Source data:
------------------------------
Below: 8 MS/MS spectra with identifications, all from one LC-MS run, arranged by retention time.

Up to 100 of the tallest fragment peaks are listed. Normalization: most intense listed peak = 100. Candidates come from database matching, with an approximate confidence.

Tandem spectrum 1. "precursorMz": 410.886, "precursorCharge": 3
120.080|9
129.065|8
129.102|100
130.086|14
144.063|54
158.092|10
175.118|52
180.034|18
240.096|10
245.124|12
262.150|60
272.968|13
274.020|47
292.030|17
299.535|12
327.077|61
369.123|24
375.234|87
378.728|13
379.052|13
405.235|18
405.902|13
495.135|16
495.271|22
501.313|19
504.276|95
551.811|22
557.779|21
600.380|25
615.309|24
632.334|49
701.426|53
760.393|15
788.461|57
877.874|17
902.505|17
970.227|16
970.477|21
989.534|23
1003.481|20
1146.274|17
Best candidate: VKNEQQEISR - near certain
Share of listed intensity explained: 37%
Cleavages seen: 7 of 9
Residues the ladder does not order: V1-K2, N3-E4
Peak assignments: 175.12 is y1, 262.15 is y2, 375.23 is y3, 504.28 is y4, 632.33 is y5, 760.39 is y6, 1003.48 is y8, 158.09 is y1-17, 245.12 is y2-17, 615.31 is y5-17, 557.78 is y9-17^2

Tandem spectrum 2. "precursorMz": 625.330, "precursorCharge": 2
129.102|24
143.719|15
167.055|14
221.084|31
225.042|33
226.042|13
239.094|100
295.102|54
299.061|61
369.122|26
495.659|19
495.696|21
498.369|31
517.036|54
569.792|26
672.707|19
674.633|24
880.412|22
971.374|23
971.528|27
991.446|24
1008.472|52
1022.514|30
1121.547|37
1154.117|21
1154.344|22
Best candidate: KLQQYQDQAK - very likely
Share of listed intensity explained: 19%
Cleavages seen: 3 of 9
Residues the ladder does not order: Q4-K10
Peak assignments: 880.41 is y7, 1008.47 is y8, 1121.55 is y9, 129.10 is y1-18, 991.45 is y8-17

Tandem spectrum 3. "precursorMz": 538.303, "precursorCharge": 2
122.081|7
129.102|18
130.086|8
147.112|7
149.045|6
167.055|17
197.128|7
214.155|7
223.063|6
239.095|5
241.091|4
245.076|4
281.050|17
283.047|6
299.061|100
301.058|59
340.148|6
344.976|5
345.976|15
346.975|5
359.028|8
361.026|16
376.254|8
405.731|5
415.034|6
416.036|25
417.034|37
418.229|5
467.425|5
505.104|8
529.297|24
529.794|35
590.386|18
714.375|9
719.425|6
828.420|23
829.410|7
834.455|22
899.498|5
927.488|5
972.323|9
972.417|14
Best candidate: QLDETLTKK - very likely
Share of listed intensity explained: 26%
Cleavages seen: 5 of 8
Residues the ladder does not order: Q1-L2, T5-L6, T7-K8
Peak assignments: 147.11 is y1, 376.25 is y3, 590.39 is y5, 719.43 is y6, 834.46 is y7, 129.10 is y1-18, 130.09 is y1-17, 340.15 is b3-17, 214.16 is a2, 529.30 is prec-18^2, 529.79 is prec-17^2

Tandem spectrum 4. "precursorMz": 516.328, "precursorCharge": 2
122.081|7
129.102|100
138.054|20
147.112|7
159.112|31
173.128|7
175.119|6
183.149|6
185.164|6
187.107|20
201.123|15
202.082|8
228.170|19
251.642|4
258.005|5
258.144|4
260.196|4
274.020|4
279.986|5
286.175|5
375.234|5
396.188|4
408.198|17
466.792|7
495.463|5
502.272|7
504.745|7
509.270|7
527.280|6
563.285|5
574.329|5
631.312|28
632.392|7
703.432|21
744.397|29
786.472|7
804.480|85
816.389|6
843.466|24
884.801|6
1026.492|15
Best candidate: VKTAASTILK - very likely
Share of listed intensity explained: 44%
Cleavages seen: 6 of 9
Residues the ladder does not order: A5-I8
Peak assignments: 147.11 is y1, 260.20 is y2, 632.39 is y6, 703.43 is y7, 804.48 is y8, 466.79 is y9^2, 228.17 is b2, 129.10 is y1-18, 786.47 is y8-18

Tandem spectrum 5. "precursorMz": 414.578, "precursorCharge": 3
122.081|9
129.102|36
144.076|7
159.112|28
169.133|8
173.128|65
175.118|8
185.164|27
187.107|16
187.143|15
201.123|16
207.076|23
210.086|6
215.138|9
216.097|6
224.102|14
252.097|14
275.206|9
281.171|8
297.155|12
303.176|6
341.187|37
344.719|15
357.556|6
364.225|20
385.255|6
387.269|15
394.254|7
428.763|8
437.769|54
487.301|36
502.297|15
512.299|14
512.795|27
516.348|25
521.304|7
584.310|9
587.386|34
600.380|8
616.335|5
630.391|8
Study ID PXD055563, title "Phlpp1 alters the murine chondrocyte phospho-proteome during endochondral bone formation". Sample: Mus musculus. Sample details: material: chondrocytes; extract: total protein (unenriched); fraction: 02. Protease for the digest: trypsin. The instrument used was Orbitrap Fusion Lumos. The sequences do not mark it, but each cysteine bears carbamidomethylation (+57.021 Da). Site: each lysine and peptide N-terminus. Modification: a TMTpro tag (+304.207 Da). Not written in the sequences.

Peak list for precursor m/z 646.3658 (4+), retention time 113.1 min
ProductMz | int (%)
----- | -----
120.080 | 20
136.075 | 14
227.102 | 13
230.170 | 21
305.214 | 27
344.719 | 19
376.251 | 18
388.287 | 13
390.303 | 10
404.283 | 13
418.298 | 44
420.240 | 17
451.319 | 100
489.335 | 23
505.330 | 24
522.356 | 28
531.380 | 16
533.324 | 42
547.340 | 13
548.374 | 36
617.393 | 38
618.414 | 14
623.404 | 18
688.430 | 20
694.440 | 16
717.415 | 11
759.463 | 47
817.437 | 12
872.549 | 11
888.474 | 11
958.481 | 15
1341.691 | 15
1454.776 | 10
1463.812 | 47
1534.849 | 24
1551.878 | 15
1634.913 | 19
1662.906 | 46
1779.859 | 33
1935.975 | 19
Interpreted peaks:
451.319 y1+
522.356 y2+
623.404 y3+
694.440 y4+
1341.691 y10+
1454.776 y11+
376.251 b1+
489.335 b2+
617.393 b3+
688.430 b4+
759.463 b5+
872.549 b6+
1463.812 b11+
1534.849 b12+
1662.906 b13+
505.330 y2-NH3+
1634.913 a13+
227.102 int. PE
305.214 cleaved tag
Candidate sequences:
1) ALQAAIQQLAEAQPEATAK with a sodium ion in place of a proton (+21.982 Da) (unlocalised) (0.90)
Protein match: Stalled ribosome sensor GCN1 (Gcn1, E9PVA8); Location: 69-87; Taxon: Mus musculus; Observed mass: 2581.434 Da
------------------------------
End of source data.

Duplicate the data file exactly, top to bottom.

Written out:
Below: 8 MS/MS spectra with identifications, all from one LC-MS run, arranged by retention time.

Up to 100 of the tallest fragment peaks are listed. Normalization: most intense listed peak = 100. Candidates come from database matching, with an approximate confidence.

Tandem spectrum 1. "precursorMz": 410.886, "precursorCharge": 3
120.080|9
129.065|8
129.102|100
130.086|14
144.063|54
158.092|10
175.118|52
180.034|18
240.096|10
245.124|12
262.150|60
272.968|13
274.020|47
292.030|17
299.535|12
327.077|61
369.123|24
375.234|87
378.728|13
379.052|13
405.235|18
405.902|13
495.135|16
495.271|22
501.313|19
504.276|95
551.811|22
557.779|21
600.380|25
615.309|24
632.334|49
701.426|53
760.393|15
788.461|57
877.874|17
902.505|17
970.227|16
970.477|21
989.534|23
1003.481|20
1146.274|17
Best candidate: VKNEQQEISR - near certain
Share of listed intensity explained: 37%
Cleavages seen: 7 of 9
Residues the ladder does not order: V1-K2, N3-E4
Peak assignments: 175.12 is y1, 262.15 is y2, 375.23 is y3, 504.28 is y4, 632.33 is y5, 760.39 is y6, 1003.48 is y8, 158.09 is y1-17, 245.12 is y2-17, 615.31 is y5-17, 557.78 is y9-17^2

Tandem spectrum 2. "precursorMz": 625.330, "precursorCharge": 2
129.102|24
143.719|15
167.055|14
221.084|31
225.042|33
226.042|13
239.094|100
295.102|54
299.061|61
369.122|26
495.659|19
495.696|21
498.369|31
517.036|54
569.792|26
672.707|19
674.633|24
880.412|22
971.374|23
971.528|27
991.446|24
1008.472|52
1022.514|30
1121.547|37
1154.117|21
1154.344|22
Best candidate: KLQQYQDQAK - very likely
Share of listed intensity explained: 19%
Cleavages seen: 3 of 9
Residues the ladder does not order: Q4-K10
Peak assignments: 880.41 is y7, 1008.47 is y8, 1121.55 is y9, 129.10 is y1-18, 991.45 is y8-17

Tandem spectrum 3. "precursorMz": 538.303, "precursorCharge": 2
122.081|7
129.102|18
130.086|8
147.112|7
149.045|6
167.055|17
197.128|7
214.155|7
223.063|6
239.095|5
241.091|4
245.076|4
281.050|17
283.047|6
299.061|100
301.058|59
340.148|6
344.976|5
345.976|15
346.975|5
359.028|8
361.026|16
376.254|8
405.731|5
415.034|6
416.036|25
417.034|37
418.229|5
467.425|5
505.104|8
529.297|24
529.794|35
590.386|18
714.375|9
719.425|6
828.420|23
829.410|7
834.455|22
899.498|5
927.488|5
972.323|9
972.417|14
Best candidate: QLDETLTKK - very likely
Share of listed intensity explained: 26%
Cleavages seen: 5 of 8
Residues the ladder does not order: Q1-L2, T5-L6, T7-K8
Peak assignments: 147.11 is y1, 376.25 is y3, 590.39 is y5, 719.43 is y6, 834.46 is y7, 129.10 is y1-18, 130.09 is y1-17, 340.15 is b3-17, 214.16 is a2, 529.30 is prec-18^2, 529.79 is prec-17^2

Tandem spectrum 4. "precursorMz": 516.328, "precursorCharge": 2
122.081|7
129.102|100
138.054|20
147.112|7
159.112|31
173.128|7
175.119|6
183.149|6
185.164|6
187.107|20
201.123|15
202.082|8
228.170|19
251.642|4
258.005|5
258.144|4
260.196|4
274.020|4
279.986|5
286.175|5
375.234|5
396.188|4
408.198|17
466.792|7
495.463|5
502.272|7
504.745|7
509.270|7
527.280|6
563.285|5
574.329|5
631.312|28
632.392|7
703.432|21
744.397|29
786.472|7
804.480|85
816.389|6
843.466|24
884.801|6
1026.492|15
Best candidate: VKTAASTILK - very likely
Share of listed intensity explained: 44%
Cleavages seen: 6 of 9
Residues the ladder does not order: A5-I8
Peak assignments: 147.11 is y1, 260.20 is y2, 632.39 is y6, 703.43 is y7, 804.48 is y8, 466.79 is y9^2, 228.17 is b2, 129.10 is y1-18, 786.47 is y8-18

Tandem spectrum 5. "precursorMz": 414.578, "precursorCharge": 3
122.081|9
129.102|36
144.076|7
159.112|28
169.133|8
173.128|65
175.118|8
185.164|27
187.107|16
187.143|15
201.123|16
207.076|23
210.086|6
215.138|9
216.097|6
224.102|14
252.097|14
275.206|9
281.171|8
297.155|12
303.176|6
341.187|37
344.719|15
357.556|6
364.225|20
385.255|6
387.269|15
394.254|7
428.763|8
437.769|54
487.301|36
502.297|15
512.299|14
512.795|27
516.348|25
521.304|7
584.310|9
587.386|34
600.380|8
616.335|5
630.391|8
Study ID PXD055563, title "Phlpp1 alters the murine chondrocyte phospho-proteome during endochondral bone formation". Sample: Mus musculus. Sample details: material: chondrocytes; extract: total protein (unenriched); fraction: 02. Protease for the digest: trypsin. The instrument used was Orbitrap Fusion Lumos. The sequences do not mark it, but each cysteine bears carbamidomethylation (+57.021 Da). Site: each lysine and peptide N-terminus. Modification: a TMTpro tag (+304.207 Da). Not written in the sequences.

Peak list for precursor m/z 646.3658 (4+), retention time 113.1 min
ProductMz | int (%)
----- | -----
120.080 | 20
136.075 | 14
227.102 | 13
230.170 | 21
305.214 | 27
344.719 | 19
376.251 | 18
388.287 | 13
390.303 | 10
404.283 | 13
418.298 | 44
420.240 | 17
451.319 | 100
489.335 | 23
505.330 | 24
522.356 | 28
531.380 | 16
533.324 | 42
547.340 | 13
548.374 | 36
617.393 | 38
618.414 | 14
623.404 | 18
688.430 | 20
694.440 | 16
717.415 | 11
759.463 | 47
817.437 | 12
872.549 | 11
888.474 | 11
958.481 | 15
1341.691 | 15
1454.776 | 10
1463.812 | 47
1534.849 | 24
1551.878 | 15
1634.913 | 19
1662.906 | 46
1779.859 | 33
1935.975 | 19
Interpreted peaks:
451.319 y1+
522.356 y2+
623.404 y3+
694.440 y4+
1341.691 y10+
1454.776 y11+
376.251 b1+
489.335 b2+
617.393 b3+
688.430 b4+
759.463 b5+
872.549 b6+
1463.812 b11+
1534.849 b12+
1662.906 b13+
505.330 y2-NH3+
1634.913 a13+
227.102 int. PE
305.214 cleaved tag
Candidate sequences:
1) ALQAAIQQLAEAQPEATAK with a sodium ion in place of a proton (+21.982 Da) (unlocalised) (0.90)
Protein match: Stalled ribosome sensor GCN1 (Gcn1, E9PVA8); Location: 69-87; Taxon: Mus musculus; Observed mass: 2581.434 Da